Toolkit for engaging Under-screened and Never-screened women in the National Cervical Screening Program

Engagement strategies

Page last updated: 07 December 2019 (this page is generated automatically and reflects updates to other content within the website)

There are several evidence-based strategies that healthcare providers can use to engage under-screened and never-screened women in cervical screening.

Strategy

Details

Education and support

Women view healthcare providers as an important source of information about cervical screening. It is important for healthcare providers to engage patients in a conversation about cervical screening to help patients understand:

  • What cervical screening involves
  • Why it is important i.e. because regular cervical screening is one of the main methods to prevent cervical cancer
  • Why it is relevant to them, and
  • What their test results mean.

Healthcare providers also have an important role in supporting their patient to undertake cervical screening and counselling them about any perceived barriers. Open communication will assist in creating a safe and secure environment that enables women to feel comfortable to have the test performed.
Include local women in the promotion of programs in their communities e.g. Where it is appropriate to advertise an event esp. women's business in remote/ Aboriginal  community. Although a healthcare provider may view the Cervical Screening Test as routine, it is important to remember that for women the experience is generally something that is out of the ordinary. Healthcare providers should acknowledge that cervical screening is a personal and potentially difficult experience for some women. This might include:

  • Encouraging patients to express their concerns
  • Acknowledging and addressing the patient’s feelings of embarrassment and/or anxiety
  • Before the proceedure begins , always give the woman the power and permission to stop you at any time
  • Being aware of and sensitive to any cultural issues
  • Reassuring the patient about the procedure, and
  • Offering the patient an opportunity to ask questions.

Making the screening experience as comfortable as possible

Some patients may prefer to insert their own speculum, and it can be helpful to offer this option.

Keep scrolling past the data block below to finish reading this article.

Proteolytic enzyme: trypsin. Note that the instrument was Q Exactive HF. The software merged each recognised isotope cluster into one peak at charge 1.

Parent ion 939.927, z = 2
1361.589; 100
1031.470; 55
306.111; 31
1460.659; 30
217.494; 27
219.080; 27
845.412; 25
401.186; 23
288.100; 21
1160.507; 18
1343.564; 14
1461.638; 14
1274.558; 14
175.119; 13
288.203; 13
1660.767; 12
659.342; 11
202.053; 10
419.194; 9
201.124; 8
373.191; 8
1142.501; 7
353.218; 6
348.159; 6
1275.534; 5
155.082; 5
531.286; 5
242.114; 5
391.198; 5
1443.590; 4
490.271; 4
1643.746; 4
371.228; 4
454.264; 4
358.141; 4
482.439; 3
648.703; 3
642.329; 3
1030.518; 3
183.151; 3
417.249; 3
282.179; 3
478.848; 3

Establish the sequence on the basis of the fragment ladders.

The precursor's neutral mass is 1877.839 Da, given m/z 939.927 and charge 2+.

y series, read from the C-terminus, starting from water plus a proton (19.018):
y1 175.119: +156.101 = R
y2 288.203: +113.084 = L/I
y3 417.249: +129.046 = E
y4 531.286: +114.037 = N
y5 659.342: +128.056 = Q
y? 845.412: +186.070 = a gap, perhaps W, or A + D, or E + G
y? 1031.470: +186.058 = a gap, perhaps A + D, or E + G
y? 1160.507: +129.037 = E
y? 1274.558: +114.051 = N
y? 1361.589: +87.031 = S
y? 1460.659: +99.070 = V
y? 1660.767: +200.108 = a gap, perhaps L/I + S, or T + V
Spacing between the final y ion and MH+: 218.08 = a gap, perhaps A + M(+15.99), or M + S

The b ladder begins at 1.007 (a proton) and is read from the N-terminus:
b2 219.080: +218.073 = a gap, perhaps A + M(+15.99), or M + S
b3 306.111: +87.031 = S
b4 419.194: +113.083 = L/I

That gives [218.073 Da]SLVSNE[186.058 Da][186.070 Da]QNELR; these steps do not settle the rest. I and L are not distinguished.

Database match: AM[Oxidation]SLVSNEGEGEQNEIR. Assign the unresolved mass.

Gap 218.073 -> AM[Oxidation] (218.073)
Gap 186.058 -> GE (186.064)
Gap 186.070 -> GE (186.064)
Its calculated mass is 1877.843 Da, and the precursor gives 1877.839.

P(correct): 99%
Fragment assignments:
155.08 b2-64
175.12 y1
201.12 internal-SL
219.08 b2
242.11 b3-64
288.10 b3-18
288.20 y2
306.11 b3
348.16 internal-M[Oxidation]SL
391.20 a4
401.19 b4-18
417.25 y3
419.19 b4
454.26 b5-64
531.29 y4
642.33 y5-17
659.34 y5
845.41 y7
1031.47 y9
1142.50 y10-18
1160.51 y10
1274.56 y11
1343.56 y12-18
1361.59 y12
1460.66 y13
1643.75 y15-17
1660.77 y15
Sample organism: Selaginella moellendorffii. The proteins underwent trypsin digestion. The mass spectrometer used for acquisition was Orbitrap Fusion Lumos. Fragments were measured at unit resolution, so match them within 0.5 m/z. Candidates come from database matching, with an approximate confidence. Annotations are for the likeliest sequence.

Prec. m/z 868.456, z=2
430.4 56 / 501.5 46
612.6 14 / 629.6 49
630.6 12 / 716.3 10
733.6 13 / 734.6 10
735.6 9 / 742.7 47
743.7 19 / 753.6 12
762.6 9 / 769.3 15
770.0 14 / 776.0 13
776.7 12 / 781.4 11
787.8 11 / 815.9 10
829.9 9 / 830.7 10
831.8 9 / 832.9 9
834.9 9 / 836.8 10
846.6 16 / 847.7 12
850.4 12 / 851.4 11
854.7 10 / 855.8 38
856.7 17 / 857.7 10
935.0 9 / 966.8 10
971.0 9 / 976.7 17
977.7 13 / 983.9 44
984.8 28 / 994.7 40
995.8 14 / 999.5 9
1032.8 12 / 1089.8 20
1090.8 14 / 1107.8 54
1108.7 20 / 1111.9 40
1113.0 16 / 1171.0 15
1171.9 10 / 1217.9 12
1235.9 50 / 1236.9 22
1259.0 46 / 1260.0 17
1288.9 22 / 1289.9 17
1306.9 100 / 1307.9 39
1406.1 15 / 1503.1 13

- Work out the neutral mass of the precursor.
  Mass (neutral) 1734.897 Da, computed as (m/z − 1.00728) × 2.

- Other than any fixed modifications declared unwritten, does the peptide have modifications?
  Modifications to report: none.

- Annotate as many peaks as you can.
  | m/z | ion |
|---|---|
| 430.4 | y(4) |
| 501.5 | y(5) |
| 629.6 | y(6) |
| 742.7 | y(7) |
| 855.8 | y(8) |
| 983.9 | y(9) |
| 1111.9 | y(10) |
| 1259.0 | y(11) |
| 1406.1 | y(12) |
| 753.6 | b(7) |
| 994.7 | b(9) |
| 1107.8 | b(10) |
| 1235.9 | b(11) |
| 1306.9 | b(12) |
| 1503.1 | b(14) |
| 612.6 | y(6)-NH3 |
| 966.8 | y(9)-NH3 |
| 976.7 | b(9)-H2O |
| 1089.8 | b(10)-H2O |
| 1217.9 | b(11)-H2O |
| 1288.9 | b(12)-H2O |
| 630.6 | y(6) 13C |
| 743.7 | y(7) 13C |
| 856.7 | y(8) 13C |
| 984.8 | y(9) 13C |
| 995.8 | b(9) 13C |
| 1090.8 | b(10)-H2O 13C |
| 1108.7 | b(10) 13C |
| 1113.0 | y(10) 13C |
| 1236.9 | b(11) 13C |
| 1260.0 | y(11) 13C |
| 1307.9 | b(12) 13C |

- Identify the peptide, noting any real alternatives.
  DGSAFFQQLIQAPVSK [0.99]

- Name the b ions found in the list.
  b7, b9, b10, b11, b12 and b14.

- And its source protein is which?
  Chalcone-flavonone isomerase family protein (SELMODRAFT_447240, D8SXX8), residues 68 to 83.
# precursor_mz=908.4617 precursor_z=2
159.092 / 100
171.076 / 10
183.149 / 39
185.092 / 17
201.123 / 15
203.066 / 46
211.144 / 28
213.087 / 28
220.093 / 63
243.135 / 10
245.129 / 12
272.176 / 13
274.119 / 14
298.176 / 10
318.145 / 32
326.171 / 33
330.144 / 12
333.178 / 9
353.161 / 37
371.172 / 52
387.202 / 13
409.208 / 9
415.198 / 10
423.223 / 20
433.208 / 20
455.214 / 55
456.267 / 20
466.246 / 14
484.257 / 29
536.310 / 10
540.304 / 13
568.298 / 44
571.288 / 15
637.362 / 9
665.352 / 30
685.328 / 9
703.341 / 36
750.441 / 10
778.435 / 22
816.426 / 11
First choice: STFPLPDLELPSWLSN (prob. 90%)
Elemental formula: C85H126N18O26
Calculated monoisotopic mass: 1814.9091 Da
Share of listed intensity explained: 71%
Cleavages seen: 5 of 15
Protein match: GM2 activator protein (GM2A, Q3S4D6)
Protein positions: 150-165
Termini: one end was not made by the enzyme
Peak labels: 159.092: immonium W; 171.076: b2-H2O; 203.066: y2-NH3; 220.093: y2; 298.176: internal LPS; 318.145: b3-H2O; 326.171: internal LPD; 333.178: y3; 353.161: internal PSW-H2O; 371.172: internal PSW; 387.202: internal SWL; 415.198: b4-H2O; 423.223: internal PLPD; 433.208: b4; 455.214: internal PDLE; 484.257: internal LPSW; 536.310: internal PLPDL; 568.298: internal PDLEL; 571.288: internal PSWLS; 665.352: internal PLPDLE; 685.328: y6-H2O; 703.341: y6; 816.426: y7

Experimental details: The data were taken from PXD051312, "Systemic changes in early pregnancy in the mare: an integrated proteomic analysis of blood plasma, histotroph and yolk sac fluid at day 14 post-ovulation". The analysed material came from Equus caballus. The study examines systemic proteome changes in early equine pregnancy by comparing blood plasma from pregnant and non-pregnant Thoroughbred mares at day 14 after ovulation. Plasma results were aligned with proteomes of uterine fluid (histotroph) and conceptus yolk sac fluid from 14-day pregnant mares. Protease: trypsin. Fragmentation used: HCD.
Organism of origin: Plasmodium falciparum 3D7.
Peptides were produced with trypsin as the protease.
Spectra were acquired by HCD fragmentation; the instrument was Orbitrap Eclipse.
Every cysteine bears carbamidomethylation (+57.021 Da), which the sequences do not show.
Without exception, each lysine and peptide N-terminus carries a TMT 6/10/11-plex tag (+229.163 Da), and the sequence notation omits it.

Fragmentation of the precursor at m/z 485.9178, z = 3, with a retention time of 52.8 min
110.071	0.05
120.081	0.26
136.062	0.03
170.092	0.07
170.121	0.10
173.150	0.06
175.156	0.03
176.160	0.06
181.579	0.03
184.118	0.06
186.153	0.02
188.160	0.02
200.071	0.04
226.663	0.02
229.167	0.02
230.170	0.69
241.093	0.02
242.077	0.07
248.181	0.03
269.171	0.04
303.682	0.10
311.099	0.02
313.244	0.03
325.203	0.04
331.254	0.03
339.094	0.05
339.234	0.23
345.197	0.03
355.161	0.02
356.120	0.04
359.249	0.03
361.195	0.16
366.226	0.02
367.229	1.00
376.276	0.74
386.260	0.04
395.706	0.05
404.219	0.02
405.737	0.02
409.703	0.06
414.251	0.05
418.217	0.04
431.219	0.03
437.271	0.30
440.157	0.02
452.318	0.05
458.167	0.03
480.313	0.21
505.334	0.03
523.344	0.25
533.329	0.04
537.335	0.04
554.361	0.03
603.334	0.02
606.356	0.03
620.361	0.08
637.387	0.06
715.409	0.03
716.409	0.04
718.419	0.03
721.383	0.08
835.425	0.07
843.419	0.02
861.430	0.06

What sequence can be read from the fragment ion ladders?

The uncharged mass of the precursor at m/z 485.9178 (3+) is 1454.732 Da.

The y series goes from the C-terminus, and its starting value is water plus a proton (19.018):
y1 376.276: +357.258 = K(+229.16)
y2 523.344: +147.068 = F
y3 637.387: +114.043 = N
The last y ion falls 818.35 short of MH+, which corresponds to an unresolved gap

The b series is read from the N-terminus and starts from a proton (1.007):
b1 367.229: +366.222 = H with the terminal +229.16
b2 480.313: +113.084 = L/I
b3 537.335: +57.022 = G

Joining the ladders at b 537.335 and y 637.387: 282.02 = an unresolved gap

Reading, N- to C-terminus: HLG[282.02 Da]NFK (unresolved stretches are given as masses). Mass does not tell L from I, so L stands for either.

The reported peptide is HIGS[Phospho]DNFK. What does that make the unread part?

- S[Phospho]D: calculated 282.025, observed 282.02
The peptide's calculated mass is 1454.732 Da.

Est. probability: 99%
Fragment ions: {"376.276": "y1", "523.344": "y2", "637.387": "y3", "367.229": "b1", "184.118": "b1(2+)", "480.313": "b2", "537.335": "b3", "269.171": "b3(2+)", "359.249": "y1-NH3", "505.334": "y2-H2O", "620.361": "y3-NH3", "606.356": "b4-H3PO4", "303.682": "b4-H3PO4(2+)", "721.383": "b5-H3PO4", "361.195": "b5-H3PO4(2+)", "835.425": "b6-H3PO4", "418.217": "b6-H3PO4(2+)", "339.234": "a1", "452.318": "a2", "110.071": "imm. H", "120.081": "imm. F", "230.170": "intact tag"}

Providing instructions on calming and deep breathing techniques can also help the woman to relax.
A prescription of vaginal oestrogen cream can be effective in decreasing pain or discomfort for post-menopausal women.
Provide a mirror in case women want to view their own cervix

Invitation, recall and reminder letters

Healthcare providers can either manually or electronically (using their practice’s clinical software) identify which patients have no record of screening, which are due for screening and which are overdue. These women can then be targeted individually with a personalised invitation, a phone call or reminder letter. Letters are particularly effective when they include an endorsement from a healthcare provider.
Consult with local women about how this would happen

Educational resources

Education resources may include printed or audio-visual materials. These materials work best when combined with other strategies (for example, when provided in the context of a healthcare consultation). Locally designed developed and owned resources always work best.
e.g. Something designed in Top End NT doesn’t necessarily work in Central Australia

Healthcare providers reminders

A note or flag identifying each patient’s cervical screening status can be added to the patient’s electronic record to prompt healthcare providers to discuss cervical screening when the patient next attends the health service.

Audit and feedback activity

Clinical audits involve assessing performance in delivering and/or offering screening to patients (using patient record management software), either at a practitioner or health service level. Healthcare providers are then presented with information/feedback about their performance. Results may be compared with a benchmark screening rate. It is expected that this activity will then prompt healthcare providers to improve their performance.